Gangsters’ Truck Fitted With Homemade Ram in Prison Break of Boss

  • Gangsters used a convoy of vehicles to ram into a prison in Tula, Mexico, reports say.
  • Two cars were set on fire, and authorities are investigating whether car bombs were used.
  • The dramatic prison break resulted in nine people being freed.

Mexican gangsters used a convoy of vehicles to ram into a prison in Tula, north of Mexico City and managed to set free nine people on Wednesday morning, according to The Guardian. 

Several vehicles, including a truck with homemade armor-plating, were used as part of the dramatic breakout, the media outlet reported.

Police inspect an abandoned truck in Tula, Mexico

Police inspect an abandoned truck that was modified into a ram, found on the outskirts of Tula after a gang rammed several vehicles into a prison in Tula, Mexico.

Ginnette Riquelme/AP Photo


Two cars were set alight. Authorities in Hidalgo state are now investigating whether the fires were caused by car bombs, the media outlet said.

Gunfire lasted for “almost an hour” after the vehicles rammed into the prison, said an eyewitness, Sergio Mesa, to the Press Association.

Two police officers were shot and had non-life-threatening injuries, according to the news agency.

Burned out car in Tula, Mexico

Authorities said they were investigating how the vehicles caught fire, and whether gangsters used car bombs.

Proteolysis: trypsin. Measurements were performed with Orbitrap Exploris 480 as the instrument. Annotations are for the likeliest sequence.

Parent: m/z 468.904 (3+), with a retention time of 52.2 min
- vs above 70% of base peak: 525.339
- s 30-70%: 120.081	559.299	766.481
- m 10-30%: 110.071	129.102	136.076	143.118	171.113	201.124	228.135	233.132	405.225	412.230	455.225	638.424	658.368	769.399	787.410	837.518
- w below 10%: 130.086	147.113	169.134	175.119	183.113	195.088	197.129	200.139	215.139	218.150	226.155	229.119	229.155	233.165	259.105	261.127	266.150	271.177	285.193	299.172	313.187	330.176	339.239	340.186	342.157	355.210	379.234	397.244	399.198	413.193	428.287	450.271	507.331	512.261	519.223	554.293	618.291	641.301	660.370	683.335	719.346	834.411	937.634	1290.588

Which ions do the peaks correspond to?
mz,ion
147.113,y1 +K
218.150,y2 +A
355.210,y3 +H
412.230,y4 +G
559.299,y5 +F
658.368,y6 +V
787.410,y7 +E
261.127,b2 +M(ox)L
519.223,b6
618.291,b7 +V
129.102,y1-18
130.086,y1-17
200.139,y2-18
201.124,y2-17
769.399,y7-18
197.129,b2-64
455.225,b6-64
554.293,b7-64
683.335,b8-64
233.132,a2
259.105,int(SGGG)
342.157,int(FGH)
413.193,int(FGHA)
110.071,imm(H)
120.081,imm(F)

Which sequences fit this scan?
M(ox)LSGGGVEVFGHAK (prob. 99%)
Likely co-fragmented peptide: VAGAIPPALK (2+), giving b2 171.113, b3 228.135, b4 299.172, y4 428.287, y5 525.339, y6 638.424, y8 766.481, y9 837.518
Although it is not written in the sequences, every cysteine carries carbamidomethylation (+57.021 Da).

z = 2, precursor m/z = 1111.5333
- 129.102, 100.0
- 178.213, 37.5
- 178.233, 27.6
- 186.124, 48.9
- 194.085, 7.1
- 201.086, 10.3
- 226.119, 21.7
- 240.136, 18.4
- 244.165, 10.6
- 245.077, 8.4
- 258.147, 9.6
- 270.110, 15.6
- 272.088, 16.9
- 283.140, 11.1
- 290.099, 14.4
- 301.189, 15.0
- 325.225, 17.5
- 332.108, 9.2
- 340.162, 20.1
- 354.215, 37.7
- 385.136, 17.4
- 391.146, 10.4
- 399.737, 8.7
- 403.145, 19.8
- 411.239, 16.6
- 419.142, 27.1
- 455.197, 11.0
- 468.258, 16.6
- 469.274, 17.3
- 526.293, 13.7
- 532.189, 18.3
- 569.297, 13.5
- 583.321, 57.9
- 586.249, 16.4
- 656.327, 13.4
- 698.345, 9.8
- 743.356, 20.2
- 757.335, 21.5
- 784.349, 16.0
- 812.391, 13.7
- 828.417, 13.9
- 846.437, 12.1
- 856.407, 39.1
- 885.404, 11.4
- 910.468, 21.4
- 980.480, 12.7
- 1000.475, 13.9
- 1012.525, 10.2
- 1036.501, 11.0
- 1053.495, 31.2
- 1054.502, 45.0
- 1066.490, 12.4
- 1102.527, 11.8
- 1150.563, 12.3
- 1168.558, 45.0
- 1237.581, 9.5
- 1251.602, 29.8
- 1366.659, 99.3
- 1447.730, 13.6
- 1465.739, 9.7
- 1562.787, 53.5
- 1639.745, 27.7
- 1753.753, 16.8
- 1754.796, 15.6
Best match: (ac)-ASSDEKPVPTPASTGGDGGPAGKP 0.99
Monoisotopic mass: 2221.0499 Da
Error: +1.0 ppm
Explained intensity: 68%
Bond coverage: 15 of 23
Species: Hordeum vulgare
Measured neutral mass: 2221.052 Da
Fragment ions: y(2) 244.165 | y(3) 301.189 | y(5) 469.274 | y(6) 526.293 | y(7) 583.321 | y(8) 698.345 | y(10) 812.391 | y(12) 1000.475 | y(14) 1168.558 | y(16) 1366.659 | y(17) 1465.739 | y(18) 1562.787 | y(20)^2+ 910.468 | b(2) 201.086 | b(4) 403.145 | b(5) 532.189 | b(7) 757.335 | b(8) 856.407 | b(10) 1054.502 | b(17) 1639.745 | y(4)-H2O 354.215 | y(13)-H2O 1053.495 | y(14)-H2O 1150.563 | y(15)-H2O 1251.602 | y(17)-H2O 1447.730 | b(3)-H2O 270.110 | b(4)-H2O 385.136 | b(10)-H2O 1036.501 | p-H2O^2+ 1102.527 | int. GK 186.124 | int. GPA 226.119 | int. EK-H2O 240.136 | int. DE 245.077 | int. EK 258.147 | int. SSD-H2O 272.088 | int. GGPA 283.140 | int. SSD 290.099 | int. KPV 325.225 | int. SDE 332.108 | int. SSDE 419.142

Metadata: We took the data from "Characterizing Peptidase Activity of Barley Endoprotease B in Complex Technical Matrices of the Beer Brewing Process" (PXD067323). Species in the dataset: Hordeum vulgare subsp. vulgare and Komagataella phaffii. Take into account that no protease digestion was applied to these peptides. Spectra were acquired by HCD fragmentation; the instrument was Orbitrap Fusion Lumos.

Ginnette Riquelme/AP Photo


“An armed group burst into the prison aboard several vehicles, and it is worth noting that near the prison, two vehicles were burned as part of the criminal group’s operation, as a distraction,” said Hidalgo state’s interior secretary Simon Vargas.

Soldiers, police, and the national guard launched a manhunt to find the nine people who escaped from the prison, per The Guardian.

Mexico army soldiers stand guard outside a prison

Mexican army soldiers stand guard outside a prison after a gang rammed several vehicles into the prison and escaped with nine inmates, in Tula, Mexico.

Ginnette Riquelme/AP Photo


The media outlet reported that escapees include José Artemio Maldonado Mejía, also known as “El Michoacano,” who is the leader of a local crime organisation known as Pueblos Unidos. Mejía had been in custody for only a week before the breakout was launched.

Other escapees faced charges of homicide and kidnapping, according to the Press Association.

BBC News reported that Mexico’s prison system had suffered a string of embarrassing escapes in recent years. Most notably, when “El Chapo” managed to flee from Altiplano jail through an elaborate tunnel.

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